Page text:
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Photo Credit: Berlin Zoo

Somali Wild Ass Foal Frolics at Zoo Basel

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The rarest animal at Zoo Basel has given birth:  a Somali Wild Ass foal was born on December 27.  Named Jana, this female youngster is “extraordinarily lively,” according to her keepers.

Among Jana’s favorite activities is frolicking with other members of the zoo’s Wild Ass herd.  Her mother, Tana, doesn’t tolerate this precocious behavior from her daughter and immediately intervenes.  Jana is also very interested in the ponies, penguins and ducks that live near her enclosure.  She has been observed walking slowly toward a resting duck, then dashing back to her mother’s side when the duck makes a sudden move!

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Photo Credit:  Zoo Basel

Jana is treasured at Zoo Basel not only for her endearing personality:  She is one of only about 200 Wild Asses living in zoos worldwide.  In the wild, less than 1,000 Wild Asses remain in parts of Eritrea, Ethiopia, and Somalia.   They are considered critically endangered – just one step above extinction.  Zoo Basel is a leader in breeding these rare animals.


Miniature Donkey is a Huge Hit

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A Miniature Donkey was born in the early hours of August 31 at the Fort Wayne Children’s Zoo.  The female foal was the first for mother Naomi.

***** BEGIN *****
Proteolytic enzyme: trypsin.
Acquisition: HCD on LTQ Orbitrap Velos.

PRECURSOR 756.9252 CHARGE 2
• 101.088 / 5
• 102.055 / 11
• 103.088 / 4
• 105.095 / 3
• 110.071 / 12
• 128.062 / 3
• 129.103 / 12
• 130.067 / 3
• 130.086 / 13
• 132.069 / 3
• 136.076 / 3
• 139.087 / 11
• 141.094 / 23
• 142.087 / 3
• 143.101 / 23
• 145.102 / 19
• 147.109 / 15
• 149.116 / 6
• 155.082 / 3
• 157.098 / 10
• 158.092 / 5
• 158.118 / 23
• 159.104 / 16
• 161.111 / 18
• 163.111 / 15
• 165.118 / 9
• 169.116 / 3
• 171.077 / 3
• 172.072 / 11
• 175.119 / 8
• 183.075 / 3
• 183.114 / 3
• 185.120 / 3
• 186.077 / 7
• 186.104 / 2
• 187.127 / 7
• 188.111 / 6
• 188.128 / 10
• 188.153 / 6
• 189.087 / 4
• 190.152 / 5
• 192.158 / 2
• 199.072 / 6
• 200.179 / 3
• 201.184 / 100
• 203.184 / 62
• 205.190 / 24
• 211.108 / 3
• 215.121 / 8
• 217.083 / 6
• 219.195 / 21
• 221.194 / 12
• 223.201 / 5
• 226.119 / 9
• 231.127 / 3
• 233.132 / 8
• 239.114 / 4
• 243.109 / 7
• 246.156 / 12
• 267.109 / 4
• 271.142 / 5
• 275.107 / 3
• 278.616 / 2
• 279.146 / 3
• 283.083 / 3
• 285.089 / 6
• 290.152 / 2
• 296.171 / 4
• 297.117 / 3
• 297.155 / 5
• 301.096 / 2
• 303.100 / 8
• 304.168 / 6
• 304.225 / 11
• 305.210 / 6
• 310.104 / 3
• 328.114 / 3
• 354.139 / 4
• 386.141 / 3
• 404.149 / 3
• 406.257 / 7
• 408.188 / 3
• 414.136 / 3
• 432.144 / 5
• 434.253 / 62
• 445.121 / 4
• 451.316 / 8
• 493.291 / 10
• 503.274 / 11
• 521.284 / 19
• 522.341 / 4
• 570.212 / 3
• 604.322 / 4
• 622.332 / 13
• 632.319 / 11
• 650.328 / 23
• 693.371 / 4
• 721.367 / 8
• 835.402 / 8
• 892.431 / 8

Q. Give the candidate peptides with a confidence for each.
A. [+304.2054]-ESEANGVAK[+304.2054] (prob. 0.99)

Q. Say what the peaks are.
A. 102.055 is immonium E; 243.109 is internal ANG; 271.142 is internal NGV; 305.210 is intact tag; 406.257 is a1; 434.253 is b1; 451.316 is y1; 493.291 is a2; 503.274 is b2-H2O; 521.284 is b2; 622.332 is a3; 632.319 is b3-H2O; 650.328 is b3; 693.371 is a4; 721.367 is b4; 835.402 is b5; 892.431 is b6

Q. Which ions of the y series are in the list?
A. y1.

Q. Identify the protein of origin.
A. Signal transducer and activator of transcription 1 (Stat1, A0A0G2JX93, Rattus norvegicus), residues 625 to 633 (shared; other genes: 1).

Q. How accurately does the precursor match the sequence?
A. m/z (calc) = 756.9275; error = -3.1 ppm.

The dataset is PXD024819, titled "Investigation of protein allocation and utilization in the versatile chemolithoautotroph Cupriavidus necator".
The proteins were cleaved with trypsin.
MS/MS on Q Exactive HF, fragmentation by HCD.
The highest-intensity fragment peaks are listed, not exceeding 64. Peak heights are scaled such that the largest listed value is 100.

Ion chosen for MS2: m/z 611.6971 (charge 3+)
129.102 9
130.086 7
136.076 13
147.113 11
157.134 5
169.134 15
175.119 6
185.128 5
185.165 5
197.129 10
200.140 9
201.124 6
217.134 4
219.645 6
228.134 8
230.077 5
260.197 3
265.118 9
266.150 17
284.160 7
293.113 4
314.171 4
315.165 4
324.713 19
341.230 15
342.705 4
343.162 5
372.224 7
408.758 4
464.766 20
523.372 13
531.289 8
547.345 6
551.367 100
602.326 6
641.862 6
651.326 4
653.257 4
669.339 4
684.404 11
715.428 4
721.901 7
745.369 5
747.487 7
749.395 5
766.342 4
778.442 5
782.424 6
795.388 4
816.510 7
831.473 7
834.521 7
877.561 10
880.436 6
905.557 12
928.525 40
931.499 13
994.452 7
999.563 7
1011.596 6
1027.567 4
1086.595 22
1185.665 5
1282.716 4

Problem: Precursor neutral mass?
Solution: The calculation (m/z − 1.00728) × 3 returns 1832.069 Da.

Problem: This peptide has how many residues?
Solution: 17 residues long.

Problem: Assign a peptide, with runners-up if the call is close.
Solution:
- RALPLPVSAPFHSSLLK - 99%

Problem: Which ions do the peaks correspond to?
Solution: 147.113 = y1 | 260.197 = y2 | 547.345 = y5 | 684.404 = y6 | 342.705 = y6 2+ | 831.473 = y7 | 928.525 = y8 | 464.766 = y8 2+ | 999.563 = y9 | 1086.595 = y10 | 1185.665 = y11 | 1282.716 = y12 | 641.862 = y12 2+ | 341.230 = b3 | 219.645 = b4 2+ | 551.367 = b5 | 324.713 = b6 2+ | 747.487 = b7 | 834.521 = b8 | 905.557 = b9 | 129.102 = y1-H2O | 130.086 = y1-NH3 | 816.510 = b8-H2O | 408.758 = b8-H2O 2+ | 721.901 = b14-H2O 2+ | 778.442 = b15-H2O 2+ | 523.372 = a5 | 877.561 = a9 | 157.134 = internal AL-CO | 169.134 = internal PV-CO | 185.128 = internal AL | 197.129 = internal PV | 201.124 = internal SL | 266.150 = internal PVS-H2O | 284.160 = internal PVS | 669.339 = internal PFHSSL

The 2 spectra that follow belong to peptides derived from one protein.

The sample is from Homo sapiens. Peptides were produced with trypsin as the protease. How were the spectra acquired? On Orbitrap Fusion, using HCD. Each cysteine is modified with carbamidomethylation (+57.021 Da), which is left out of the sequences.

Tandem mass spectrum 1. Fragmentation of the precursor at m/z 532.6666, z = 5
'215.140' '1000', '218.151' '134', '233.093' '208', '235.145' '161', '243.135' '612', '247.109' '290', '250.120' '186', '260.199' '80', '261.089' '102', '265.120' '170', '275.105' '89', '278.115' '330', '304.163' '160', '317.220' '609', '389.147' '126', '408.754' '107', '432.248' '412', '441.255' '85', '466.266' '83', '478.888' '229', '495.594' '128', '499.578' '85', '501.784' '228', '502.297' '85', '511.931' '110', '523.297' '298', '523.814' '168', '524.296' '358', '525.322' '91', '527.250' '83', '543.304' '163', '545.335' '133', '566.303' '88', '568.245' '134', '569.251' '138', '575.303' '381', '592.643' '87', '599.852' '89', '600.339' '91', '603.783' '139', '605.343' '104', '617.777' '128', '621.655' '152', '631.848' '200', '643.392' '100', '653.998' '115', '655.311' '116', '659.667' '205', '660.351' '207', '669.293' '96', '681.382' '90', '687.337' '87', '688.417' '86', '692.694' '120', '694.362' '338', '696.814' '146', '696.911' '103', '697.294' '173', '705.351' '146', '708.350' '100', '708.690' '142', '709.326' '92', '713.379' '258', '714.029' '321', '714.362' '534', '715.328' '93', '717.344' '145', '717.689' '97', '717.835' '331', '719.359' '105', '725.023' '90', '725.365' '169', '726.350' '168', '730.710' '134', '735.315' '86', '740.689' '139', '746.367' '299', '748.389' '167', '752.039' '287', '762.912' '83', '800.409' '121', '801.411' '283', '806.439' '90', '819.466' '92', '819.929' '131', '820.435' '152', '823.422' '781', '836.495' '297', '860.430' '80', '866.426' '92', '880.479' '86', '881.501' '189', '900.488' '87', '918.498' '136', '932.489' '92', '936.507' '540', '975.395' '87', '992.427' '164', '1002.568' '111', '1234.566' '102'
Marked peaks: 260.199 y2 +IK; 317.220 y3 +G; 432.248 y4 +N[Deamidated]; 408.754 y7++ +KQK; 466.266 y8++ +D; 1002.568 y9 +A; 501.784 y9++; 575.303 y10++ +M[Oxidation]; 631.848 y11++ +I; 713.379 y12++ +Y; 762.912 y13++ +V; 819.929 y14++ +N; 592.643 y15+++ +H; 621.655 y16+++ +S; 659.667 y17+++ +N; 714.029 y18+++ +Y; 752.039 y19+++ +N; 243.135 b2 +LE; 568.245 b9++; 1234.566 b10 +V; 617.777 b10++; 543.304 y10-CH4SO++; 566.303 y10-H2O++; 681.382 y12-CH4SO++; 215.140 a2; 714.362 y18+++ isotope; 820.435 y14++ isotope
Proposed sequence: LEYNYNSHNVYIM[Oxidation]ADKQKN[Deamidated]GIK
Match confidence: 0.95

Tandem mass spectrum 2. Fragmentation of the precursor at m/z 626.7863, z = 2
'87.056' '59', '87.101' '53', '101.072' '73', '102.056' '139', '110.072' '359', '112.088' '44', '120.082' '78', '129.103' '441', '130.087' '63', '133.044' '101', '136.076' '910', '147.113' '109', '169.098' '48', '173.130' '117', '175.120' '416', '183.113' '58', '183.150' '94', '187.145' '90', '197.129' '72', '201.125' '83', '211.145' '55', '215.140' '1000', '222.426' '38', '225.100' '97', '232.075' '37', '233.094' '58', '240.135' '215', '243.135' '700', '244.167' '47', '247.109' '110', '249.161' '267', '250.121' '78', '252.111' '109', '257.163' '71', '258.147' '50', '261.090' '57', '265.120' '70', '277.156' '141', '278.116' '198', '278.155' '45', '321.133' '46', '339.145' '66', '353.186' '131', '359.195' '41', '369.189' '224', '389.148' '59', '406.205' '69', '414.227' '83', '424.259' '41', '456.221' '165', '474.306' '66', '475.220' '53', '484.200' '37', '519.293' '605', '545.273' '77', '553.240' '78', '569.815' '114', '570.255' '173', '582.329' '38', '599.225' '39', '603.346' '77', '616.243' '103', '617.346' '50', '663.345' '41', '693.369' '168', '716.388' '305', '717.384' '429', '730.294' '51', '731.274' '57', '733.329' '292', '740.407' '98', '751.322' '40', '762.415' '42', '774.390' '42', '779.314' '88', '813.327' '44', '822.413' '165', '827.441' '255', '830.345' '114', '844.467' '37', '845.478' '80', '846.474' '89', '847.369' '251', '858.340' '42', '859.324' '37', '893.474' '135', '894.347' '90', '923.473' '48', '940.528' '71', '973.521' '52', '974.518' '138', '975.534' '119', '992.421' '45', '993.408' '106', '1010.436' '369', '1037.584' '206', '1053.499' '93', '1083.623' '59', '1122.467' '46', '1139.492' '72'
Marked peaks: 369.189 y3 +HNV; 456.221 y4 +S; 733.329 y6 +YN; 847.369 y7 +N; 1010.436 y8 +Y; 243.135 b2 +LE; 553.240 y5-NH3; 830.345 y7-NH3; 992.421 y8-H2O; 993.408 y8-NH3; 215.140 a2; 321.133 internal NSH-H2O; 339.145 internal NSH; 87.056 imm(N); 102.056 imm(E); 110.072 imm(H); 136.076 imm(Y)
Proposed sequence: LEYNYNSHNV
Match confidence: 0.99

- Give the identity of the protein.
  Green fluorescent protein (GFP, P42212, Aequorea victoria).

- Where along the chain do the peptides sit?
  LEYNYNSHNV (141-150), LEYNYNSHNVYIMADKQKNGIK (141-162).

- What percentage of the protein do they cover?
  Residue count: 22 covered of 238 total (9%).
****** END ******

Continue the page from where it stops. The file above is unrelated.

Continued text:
“The foal’s belly and legs were still a little wet when we arrived at 7:30 in the morning,” said zoo keeper Sarah Sloan.  It didn’t take long for the little female, who is also named Sarah, to stand, walk, and nurse.  By early afternoon, the foal was delighting zoo visitors with clumsy romps around the outdoor yard while Naomi kept a close eye on her daughter.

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Photo Credits:  Fort Wayne Children's Zoo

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Rare Onager Foal an Important Birth at Chester Zoo


Chester Zoo in England is celebrating the arrival of a very special foal: a rare Onager. The unnamed male was born to first time mom Zarrin on June 10. Tim Rowlands, Curator of Mammals, said, “Our young Onager is doing very, very well and Zarrin is proving to be a natural mother."

Related to the domestic donkey, the onager is an Asiatic Wild Ass, which lives in the semi-desert regions of Iran. Once common in most of the central and southern plains of Iran, Onagers are now found in just two protected areas. Threatened by illegal poaching, overgrazing and disease passed from domestic livestock, there are believed to be around just 400 left in the wild and very few zoos in the world keep the species.

However, Chester is part of an international conservation scheme and thanks to the success of a breeding program is helping to ensure these beautiful animals are not lost forever. "The species is critically endangered and so the new foal is a valuable addition to the safety net population found in zoos," Rowlands added. "Sadly, as the rarest species of equid in the world, there is a very real possibility that they could become extinct in the wild and so constant conservation attention is required to secure the future of the species.”